In the fall-out to the RWC loss there were accusations against the Mitchell-Deans team that sponsors were unhappy with their treatment and resentment expressed by former senior All Blacks like Taine Randall, Anton Oliver and Christian Cullen that they’d been treated without respect. Umaga came out strongly last week against Robbie Deans getting the job.
The Auckland-Canterbury divide is the great fault line in NZ rugby, as bad as the old NSW-Queensland divide used to be in Australian rugby politics. In 1991 the All Blacks were beaten in the RWC semi-final at Dublin by the Wallabies, and by a split in the camp with the Auckland All Blacks listening only to Aucklander John Hart and the Canterbury All Blacks listening only to Alex Wyllie.
This divide remains with Henry representing the Auckland camp and Deans the Canterbury camp. So it was no surprise that Sean Fitzpatrick and Grant Fox, All Black and Auckland legends, and members of the 1991 side, supported the decision to re-appoint Graham Henry.
Finally, for reasons that have never been made public there has been a split in the Canterbury camp over Robbie Deans. The manager of the All Blacks David Shand and the incoming chief executive of the NZRU Steve Tew have both been described as being hostile to Deans.
Tew played a straight bat during the process of appointing a new coaching panel for the All Blacks for 2008 to 2010. But when questioned about the possibility of losing Deans to Australian rugby Tew remarked: ‘We have plenty of good coaches left in NZ.’ But great coaches like Robbie Deans? I think not.
The vote for re-appointing Henry was 7-1, with a board member from the King Country representing the minor unions voting for Deans. Significantly, the chairman of the Crusaders franchise and deputy-chairman of the NZRU, Mike Eagle, explained his vote for Henry (which was expected to be given to Deans) in this way: Henry had a much better team of coaches around him.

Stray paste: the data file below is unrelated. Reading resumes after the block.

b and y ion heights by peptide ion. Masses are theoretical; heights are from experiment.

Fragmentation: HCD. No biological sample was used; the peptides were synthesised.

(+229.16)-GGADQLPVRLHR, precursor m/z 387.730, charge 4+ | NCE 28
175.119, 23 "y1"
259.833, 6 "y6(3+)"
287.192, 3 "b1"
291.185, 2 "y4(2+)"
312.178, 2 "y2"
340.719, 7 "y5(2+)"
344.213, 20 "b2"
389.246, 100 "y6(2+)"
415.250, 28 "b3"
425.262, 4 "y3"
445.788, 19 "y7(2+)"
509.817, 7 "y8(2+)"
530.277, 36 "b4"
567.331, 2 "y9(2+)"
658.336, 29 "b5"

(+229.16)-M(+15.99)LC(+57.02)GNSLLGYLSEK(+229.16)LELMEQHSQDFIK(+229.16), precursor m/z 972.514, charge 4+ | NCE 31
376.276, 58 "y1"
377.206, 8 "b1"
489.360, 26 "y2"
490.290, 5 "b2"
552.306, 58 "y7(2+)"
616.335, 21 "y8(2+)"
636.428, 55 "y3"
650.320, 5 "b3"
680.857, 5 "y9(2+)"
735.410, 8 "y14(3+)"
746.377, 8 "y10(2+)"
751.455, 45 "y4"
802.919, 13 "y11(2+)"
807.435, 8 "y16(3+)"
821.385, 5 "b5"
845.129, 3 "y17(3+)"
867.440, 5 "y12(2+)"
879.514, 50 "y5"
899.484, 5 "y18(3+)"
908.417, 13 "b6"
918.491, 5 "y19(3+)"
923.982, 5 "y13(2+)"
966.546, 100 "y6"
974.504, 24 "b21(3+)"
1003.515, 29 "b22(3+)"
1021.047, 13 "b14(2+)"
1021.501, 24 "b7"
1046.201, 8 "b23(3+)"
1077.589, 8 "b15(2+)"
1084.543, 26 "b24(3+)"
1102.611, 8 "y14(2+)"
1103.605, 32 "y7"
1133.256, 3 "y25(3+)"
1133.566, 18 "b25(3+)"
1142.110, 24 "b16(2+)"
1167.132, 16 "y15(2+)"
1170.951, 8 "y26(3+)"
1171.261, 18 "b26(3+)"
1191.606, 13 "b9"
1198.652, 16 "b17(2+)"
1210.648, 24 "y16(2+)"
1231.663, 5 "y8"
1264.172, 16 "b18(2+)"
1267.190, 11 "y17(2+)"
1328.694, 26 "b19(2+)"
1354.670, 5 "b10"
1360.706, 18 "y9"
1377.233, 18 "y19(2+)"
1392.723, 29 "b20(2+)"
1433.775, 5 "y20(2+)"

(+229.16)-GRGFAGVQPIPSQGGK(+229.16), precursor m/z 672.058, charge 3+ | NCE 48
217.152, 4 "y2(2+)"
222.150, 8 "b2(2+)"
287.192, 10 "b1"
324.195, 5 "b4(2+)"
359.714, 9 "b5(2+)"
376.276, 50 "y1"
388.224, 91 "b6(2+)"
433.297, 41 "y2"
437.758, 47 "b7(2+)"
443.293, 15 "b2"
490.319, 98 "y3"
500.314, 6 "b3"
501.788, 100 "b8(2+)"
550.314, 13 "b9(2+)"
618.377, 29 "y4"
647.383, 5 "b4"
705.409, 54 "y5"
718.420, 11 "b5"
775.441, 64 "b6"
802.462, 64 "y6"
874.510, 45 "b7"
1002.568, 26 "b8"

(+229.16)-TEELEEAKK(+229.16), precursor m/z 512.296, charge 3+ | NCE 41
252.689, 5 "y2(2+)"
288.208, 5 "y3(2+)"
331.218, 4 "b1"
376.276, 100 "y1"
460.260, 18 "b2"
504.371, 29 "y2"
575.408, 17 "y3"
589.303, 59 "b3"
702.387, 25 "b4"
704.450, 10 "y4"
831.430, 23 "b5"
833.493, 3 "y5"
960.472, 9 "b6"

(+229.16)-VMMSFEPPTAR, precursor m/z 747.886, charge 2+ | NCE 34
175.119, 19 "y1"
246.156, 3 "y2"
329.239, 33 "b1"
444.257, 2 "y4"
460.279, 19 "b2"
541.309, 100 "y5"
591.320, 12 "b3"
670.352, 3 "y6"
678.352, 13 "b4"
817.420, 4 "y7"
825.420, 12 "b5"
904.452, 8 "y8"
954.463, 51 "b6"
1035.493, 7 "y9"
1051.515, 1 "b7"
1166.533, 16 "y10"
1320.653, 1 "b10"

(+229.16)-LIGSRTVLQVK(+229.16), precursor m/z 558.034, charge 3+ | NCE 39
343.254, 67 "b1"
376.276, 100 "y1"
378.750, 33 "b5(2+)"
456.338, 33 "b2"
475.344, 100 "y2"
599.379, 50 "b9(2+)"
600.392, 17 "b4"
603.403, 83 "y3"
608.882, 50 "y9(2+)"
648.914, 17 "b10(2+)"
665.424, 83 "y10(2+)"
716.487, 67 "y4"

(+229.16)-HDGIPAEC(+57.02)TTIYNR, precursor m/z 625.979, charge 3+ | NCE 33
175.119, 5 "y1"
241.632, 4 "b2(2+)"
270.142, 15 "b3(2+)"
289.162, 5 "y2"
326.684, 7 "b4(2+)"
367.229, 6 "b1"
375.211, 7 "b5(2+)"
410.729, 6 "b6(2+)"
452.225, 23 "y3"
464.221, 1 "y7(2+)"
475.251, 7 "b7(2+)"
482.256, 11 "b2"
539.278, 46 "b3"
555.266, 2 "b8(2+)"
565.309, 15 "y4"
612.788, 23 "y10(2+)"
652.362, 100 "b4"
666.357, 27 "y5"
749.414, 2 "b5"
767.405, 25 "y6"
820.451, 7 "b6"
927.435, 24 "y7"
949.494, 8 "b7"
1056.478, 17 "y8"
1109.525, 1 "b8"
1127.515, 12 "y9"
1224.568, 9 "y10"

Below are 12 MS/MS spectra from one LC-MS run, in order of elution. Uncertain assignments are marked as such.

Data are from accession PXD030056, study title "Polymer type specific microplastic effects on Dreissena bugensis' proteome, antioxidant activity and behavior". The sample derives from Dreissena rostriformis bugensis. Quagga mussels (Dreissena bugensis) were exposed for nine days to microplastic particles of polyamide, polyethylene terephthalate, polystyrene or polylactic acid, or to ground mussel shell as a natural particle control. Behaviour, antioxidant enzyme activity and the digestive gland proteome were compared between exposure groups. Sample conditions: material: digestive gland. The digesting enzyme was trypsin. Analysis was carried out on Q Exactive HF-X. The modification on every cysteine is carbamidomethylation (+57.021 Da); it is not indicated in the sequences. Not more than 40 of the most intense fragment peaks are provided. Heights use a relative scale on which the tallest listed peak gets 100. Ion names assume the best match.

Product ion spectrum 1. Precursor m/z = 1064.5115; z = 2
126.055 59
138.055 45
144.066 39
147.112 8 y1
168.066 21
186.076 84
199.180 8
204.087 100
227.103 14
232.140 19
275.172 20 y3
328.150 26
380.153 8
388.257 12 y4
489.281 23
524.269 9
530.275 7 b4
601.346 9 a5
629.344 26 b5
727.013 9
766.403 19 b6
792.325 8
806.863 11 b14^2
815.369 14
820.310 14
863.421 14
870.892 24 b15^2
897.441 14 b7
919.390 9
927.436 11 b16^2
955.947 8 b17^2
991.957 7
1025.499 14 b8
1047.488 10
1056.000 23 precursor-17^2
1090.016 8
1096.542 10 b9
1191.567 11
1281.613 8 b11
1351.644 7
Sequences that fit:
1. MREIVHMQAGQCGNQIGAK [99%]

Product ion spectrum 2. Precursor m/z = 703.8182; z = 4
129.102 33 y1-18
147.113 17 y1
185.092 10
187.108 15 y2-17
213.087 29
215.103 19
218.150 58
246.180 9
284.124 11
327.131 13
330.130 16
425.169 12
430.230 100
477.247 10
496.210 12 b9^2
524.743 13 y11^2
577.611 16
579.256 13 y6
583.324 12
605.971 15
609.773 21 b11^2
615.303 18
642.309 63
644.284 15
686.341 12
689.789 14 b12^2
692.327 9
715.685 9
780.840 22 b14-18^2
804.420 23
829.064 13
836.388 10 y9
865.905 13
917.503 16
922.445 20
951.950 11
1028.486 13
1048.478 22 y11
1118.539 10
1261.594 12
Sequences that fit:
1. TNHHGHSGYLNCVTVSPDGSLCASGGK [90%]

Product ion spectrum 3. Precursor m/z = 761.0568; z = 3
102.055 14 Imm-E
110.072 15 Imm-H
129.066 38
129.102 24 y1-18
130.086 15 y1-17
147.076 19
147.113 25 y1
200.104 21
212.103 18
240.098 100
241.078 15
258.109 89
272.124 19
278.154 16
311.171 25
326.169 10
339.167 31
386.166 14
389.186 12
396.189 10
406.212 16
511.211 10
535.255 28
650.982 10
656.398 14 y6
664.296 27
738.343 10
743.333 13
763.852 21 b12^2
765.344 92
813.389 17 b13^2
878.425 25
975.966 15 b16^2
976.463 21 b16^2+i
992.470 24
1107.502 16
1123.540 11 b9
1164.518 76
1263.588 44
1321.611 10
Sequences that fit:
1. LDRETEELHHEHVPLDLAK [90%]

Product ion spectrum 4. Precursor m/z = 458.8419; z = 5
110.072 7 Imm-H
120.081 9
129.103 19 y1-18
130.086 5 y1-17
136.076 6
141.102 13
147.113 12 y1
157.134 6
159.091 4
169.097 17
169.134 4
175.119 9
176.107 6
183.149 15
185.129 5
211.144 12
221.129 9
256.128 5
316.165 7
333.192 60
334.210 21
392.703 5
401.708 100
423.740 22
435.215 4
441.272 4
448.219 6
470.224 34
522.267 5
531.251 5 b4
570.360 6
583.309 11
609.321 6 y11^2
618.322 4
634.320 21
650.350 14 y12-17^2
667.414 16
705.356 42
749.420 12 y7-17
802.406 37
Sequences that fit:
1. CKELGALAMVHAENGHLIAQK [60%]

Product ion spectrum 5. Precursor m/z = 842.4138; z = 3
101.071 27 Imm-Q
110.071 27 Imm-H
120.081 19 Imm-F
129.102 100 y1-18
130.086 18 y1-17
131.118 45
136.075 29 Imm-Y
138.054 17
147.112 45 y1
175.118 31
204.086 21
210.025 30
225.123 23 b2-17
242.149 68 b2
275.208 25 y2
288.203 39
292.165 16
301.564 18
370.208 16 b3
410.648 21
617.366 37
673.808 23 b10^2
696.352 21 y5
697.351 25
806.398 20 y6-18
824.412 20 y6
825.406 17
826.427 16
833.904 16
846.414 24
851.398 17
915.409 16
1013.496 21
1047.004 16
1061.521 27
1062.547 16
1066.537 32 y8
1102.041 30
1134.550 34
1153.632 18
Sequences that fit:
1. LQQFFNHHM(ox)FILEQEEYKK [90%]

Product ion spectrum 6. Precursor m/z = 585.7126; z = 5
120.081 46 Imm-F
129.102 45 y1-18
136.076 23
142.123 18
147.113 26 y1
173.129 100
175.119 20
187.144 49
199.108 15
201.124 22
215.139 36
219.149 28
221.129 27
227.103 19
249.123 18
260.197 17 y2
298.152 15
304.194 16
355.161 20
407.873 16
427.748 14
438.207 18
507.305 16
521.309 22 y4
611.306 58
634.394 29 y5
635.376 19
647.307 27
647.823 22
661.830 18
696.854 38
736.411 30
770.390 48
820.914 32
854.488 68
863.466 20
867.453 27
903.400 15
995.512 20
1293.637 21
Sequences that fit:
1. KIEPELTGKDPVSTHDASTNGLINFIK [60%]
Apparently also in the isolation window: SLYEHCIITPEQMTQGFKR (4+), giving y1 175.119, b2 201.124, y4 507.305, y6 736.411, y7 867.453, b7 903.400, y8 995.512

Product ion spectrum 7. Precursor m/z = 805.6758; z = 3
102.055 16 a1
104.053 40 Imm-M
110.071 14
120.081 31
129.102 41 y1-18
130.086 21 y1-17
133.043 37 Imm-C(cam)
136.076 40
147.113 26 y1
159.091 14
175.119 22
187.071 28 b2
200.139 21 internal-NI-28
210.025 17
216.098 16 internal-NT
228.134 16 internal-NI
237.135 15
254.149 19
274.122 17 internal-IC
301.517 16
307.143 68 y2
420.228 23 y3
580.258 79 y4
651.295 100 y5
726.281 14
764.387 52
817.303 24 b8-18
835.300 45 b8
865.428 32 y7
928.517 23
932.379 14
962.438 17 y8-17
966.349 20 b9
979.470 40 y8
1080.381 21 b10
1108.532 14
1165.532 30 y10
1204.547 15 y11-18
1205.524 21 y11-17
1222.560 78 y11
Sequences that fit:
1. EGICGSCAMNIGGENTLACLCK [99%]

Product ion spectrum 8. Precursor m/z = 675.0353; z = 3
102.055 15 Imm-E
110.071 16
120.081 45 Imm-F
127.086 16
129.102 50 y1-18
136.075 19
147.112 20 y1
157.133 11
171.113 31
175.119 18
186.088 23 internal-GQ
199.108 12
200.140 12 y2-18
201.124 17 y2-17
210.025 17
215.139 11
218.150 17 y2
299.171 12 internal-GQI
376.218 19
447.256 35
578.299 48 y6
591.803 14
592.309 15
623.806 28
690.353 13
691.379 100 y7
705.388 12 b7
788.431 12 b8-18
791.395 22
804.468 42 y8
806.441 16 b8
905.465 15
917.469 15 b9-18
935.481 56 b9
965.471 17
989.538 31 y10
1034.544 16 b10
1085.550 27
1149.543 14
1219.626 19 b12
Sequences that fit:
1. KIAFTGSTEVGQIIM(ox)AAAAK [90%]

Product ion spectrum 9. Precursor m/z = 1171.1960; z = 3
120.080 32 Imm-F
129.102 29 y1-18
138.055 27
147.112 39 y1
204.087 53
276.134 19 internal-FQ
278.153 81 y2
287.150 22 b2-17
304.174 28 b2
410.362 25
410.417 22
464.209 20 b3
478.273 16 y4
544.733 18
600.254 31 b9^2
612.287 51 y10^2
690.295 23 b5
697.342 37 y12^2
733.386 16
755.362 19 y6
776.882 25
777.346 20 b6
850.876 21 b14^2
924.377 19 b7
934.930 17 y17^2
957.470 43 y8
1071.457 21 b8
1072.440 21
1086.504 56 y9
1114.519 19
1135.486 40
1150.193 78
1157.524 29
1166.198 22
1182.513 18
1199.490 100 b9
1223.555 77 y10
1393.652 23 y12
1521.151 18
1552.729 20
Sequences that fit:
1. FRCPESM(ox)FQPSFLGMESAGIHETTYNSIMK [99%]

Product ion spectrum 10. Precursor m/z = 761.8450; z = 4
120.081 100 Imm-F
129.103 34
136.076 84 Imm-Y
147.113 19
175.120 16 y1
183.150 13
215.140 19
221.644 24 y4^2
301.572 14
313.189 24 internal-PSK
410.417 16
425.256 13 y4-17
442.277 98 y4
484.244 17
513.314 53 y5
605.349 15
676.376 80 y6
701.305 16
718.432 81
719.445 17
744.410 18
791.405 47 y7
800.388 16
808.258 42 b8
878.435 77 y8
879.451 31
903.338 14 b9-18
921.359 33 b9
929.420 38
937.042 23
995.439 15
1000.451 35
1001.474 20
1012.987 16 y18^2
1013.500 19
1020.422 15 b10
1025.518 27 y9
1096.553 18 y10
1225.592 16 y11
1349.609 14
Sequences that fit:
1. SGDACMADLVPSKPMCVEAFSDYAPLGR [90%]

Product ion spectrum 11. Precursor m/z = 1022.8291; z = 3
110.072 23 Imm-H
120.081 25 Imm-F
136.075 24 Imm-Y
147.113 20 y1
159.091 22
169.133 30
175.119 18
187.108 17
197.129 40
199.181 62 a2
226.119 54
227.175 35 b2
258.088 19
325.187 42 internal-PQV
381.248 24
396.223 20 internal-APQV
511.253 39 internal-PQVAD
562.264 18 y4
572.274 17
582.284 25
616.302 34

So stupidity by the NZRU has allowed an Australian David Nucifora to be coach of one of NZ’s strongest franchise and tap into the intellectual property of NZ rugby. Warren Gatland, regarded as one of the best coaches in the world, was kept out of the Blues job and has gone to coach Wales. And now the intellectual property developed by the best rugby franchise in world rugby, the Crusaders, has been virtually handed over to Australian rugby.
And why has the NZRU board made this stupid sequence of mistakes? Partly to cover their own blunder in endorsing the failed re-conditioning program which took 22 All Blacks out of last season’s first seven rounds of the Super 14. But more, in my view, to protect the interests of one Henry’s team who is aligned to Steve Tew.
So here is another Fearless Prediction: In two years time, provided the All Blacks do well in their tests (which they should) Graham Henry will stand down as chief coach but will remain on the coaching staff and Steve Hansen, a coach under Deans at the Crusaders, will become the head coach.
You heard it first here.
Spiro Zavos, a founding writer on The Roar, was long time editorial writer on the Sydney Morning Herald, where he started a rugby column that has run for nearly 30 years. Spiro has written 12 books: fiction, biography, politics and histories of Australian, New Zealand, British and South African rugby. He is regarded as one of the foremost writers on rugby throughout the world.